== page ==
Austin could hear voices in the corridor, Mrs Ryan telling someone where her husband was and about his symptoms, the other voice was muffled like they were behind glass. The voices faded, as if they had gone up stairs. A couple of minutes later, there were three short blasts of automatic gunfire, then silence. Austin heard footsteps coming down the stairs. In of the corner of the screen he could just see a figure in black chemical suit sloshing liquid from a drum he was carrying. Slung across his back was an evil looking gun, stubby but deadly. The back of another person appeared close to the computer. He was also throwing liquid on the furniture and the curtains. He pulled an oven lighter from a pouch in his suit. It was strange seeing a harmless kitchen implement being used for such a grizzly purpose. The man ignited the curtains before turning to leave. He noticed the computer screen and calmly walked over until his mask filled the picture. With dead eyes the man closed the cover and the picture went black. The car was filled with screaming as Julie rocked forward and back in her seat.
Austin crushed three sleeping tablets into a bottle of water and made Julie drink it. She was hysterical and he couldn't think of anything else to do for her. What good were words when you just heard your parents being murdered? It didn't take long for her cries of grief to subside as she slipped into heavily drugged sleep. What else could he do but push south for safety?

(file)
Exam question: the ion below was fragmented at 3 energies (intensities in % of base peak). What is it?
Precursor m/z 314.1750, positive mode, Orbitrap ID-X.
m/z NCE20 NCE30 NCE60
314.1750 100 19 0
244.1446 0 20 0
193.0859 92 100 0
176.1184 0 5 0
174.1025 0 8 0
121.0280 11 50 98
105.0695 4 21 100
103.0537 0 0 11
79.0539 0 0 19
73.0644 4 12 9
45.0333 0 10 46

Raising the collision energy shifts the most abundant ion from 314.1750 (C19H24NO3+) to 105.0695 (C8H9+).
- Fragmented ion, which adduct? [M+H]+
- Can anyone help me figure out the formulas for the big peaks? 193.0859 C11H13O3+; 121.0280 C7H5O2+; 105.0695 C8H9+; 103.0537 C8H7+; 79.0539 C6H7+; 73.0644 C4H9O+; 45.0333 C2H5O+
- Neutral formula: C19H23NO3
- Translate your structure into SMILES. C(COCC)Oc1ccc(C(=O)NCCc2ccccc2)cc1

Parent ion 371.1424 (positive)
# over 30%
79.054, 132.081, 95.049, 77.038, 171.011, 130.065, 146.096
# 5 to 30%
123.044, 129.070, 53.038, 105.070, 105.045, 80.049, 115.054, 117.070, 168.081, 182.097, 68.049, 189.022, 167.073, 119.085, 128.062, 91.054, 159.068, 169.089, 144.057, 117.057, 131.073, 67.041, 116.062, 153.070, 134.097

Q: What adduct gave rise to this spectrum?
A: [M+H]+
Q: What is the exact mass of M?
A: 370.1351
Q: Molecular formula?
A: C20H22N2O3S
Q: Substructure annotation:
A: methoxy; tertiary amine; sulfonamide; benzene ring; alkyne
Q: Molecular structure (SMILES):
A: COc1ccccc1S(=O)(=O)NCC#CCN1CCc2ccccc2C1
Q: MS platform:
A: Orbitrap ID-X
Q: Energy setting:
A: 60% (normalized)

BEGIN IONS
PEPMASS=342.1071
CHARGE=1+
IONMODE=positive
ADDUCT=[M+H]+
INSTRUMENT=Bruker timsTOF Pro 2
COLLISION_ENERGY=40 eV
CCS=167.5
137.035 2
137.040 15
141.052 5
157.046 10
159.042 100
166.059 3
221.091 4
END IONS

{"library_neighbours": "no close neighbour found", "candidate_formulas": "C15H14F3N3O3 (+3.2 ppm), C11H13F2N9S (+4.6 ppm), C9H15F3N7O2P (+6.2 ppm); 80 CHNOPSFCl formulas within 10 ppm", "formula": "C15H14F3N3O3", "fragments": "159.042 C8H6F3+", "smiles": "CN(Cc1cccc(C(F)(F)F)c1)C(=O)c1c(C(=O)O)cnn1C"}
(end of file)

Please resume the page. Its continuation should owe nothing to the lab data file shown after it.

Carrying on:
"It's time to wake up baby," he said as he shook her. The Jeep was running but it had been pulled into the side of the road. Austin was already dressed in a green coat. It once had a fur trim but Austin had cut it off to make it more military looking. He helped dress Julie in a matching outfit before pulling a double layer of plastic gloves on her hands.
"What's going on?" she asked groggily.
"There are people on the road ahead, I don't know who they are but it’s better if they think we are solders. They will be less likely to try and mess with us." Julie was very groggy from the sleeping tablet and put up no resistance as Austin slipped a gas mask over her face and pulled her hood over her head. He settled back behind the wheel of the Jeep and checked the safety was still off on the gun before he moved.
On the road ahead a car was turned on its side, its nose facing down into the ditch. There were two people on the ground beside it. Austin pulled the Jeep to a stop fifty yards from them and got out, placing the shotgun to his shoulder.
"Clear the road!" he yelled, his words sounded extra loud as they bounced back at him from the inside of his gas mask.
"Thank God you're here, we need help," said the man as he struggled to lift the woman into his arms.
"Stay back," said Austin levelling the gun in at the man.
"She needs to get to hospital," said the man taking more steps forward. The woman in his arms was drenched in sweat and the first signs of weeping sores were visible around her eyes.
"We can’t help you, JUST STAY BACK" said Austin slipping his finger inside the trigger guard.